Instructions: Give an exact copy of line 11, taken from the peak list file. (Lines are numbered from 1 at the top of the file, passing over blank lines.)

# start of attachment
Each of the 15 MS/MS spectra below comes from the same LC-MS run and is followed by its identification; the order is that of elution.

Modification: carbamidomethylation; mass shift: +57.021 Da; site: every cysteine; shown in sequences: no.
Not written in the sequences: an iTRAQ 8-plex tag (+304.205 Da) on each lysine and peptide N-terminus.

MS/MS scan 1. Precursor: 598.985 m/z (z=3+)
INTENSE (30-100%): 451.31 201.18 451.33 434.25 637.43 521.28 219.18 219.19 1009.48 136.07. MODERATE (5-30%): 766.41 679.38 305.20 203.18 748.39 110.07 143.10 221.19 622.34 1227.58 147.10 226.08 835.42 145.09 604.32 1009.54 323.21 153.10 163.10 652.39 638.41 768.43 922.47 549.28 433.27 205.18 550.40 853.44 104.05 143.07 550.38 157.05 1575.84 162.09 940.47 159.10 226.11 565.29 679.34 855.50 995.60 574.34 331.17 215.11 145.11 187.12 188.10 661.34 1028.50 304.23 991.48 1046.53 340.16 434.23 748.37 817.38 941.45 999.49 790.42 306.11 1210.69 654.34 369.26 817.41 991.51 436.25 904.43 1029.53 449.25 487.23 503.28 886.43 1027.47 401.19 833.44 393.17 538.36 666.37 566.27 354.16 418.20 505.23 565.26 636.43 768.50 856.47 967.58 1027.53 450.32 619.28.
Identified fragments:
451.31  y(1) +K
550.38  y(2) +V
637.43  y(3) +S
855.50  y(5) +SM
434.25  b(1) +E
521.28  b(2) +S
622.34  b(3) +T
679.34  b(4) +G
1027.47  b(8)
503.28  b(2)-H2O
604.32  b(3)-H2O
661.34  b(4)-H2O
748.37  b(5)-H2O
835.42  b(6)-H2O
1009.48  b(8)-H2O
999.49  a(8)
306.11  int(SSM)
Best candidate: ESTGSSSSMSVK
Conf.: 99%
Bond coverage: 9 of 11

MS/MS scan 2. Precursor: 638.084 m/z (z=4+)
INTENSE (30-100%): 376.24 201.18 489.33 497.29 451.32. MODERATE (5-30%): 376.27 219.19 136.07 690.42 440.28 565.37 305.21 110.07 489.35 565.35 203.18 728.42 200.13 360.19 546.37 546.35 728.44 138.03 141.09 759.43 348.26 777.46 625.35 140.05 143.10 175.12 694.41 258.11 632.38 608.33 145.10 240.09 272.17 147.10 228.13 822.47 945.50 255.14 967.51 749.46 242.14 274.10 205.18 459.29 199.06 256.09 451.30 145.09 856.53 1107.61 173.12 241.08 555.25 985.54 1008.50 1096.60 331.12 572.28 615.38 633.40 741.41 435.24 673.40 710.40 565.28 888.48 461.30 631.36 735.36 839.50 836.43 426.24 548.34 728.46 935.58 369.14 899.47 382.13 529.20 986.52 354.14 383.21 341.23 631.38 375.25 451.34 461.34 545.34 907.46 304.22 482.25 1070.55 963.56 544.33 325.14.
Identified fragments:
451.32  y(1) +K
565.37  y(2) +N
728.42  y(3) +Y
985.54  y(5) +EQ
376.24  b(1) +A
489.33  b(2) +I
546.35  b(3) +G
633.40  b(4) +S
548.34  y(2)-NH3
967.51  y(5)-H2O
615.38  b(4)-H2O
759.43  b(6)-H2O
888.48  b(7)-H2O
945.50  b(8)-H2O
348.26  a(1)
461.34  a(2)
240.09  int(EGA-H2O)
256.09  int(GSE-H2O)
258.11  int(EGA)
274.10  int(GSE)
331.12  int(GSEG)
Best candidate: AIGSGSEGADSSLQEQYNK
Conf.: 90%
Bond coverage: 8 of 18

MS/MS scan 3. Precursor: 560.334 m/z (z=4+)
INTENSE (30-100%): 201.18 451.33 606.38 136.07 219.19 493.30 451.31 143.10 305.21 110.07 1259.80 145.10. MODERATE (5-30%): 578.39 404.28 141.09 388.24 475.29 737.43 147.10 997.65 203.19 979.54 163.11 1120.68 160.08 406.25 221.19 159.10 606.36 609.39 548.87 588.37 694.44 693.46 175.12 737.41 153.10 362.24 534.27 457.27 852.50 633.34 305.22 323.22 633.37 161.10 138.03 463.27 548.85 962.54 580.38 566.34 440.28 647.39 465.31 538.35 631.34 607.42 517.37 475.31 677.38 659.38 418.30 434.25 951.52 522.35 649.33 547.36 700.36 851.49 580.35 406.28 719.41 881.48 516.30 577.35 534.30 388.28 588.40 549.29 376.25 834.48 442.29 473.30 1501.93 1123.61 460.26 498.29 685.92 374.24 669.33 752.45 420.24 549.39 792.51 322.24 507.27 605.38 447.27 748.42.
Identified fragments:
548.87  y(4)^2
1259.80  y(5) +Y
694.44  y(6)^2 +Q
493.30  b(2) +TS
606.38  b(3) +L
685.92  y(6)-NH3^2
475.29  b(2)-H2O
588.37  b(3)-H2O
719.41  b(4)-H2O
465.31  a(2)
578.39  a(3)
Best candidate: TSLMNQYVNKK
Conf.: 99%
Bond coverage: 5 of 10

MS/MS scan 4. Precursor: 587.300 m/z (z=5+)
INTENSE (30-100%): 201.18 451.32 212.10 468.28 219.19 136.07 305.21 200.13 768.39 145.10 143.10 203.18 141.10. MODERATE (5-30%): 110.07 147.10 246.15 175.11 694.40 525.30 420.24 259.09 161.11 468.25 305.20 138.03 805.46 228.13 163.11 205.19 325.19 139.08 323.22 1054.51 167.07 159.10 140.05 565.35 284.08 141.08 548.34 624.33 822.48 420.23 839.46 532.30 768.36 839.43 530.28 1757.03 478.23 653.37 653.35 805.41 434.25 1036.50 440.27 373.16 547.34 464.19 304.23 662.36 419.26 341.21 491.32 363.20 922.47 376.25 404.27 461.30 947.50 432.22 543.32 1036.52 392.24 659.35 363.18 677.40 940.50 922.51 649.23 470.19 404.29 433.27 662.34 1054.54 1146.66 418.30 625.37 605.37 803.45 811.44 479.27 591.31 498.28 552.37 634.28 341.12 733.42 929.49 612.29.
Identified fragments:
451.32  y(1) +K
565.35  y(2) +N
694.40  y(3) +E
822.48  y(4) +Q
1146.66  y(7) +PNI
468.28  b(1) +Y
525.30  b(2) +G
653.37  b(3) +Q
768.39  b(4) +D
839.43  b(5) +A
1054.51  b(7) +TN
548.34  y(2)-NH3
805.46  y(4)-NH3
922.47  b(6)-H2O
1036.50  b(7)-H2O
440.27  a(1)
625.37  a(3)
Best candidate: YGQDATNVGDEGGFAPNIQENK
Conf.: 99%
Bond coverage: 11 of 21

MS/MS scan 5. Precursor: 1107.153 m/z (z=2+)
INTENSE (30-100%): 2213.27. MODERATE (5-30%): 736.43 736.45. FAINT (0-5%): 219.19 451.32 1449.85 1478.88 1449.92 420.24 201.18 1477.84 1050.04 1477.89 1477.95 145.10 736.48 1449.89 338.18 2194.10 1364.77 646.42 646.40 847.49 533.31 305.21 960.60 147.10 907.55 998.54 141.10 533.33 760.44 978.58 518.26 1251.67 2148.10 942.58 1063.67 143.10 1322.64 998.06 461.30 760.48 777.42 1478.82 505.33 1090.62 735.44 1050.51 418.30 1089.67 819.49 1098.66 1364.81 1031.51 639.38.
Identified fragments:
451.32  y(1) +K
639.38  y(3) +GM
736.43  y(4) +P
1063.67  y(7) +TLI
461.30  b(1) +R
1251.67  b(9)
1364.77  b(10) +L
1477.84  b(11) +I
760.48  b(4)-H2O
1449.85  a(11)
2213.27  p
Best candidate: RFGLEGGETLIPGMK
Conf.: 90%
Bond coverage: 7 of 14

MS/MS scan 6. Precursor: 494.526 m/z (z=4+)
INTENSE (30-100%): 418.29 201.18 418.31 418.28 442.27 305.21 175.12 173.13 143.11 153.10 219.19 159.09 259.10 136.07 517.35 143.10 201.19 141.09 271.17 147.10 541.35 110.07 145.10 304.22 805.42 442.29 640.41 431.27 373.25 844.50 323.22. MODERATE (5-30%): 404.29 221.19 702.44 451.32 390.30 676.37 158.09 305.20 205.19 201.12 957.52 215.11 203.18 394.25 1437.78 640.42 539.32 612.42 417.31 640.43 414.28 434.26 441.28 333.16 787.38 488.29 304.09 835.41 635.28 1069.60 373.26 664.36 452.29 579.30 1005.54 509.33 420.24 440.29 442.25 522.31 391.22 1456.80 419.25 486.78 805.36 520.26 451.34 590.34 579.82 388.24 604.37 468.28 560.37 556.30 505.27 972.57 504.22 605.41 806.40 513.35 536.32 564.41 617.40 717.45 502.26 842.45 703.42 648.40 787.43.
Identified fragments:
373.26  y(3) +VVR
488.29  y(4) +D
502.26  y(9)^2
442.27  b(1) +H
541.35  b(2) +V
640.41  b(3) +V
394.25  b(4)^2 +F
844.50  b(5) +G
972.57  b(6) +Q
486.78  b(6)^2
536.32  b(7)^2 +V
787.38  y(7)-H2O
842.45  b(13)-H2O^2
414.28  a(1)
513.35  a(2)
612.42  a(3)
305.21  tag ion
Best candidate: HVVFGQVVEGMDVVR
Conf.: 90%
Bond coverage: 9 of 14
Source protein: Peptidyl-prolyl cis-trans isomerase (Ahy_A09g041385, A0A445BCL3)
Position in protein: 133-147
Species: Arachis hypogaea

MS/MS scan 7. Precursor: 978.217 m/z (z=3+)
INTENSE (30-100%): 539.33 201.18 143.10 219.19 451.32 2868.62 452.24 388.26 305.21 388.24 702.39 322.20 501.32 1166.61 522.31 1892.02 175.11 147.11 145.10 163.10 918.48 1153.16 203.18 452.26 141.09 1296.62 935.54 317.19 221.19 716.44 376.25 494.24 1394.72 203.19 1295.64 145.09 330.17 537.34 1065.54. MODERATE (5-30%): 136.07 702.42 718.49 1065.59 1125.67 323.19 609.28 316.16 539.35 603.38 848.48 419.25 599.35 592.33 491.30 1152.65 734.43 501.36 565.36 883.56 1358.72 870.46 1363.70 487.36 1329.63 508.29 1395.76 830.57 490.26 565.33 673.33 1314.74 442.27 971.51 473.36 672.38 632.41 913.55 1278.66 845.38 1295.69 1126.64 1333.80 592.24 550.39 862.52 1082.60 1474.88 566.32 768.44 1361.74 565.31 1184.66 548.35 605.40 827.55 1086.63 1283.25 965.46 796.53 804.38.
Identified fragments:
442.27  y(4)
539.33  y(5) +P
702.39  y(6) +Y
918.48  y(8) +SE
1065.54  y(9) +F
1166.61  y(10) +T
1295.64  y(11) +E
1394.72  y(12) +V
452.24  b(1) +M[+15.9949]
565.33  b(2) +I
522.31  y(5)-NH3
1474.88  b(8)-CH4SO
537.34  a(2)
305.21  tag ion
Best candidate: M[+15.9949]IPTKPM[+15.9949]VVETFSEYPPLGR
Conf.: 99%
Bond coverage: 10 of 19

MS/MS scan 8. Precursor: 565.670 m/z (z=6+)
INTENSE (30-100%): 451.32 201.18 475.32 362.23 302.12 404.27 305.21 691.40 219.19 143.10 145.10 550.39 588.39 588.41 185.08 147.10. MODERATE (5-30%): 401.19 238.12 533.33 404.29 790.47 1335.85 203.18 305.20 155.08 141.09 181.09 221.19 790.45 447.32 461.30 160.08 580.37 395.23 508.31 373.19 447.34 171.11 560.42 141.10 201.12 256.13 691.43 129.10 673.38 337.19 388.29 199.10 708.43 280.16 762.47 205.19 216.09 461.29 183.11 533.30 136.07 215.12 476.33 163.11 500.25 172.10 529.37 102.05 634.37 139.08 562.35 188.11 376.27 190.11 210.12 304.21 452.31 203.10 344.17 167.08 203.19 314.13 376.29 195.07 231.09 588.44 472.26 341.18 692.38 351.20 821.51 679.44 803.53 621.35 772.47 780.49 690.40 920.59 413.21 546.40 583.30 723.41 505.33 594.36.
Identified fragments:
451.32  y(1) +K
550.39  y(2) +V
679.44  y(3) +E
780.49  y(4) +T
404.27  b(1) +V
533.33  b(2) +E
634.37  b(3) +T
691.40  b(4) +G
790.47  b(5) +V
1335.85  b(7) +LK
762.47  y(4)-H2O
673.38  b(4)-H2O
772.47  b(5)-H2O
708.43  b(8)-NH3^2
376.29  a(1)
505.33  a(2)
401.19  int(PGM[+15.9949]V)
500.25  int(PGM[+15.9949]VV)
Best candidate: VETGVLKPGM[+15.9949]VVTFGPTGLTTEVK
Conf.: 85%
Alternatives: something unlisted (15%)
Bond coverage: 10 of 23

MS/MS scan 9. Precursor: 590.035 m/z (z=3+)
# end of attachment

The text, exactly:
434.25  b(1) +E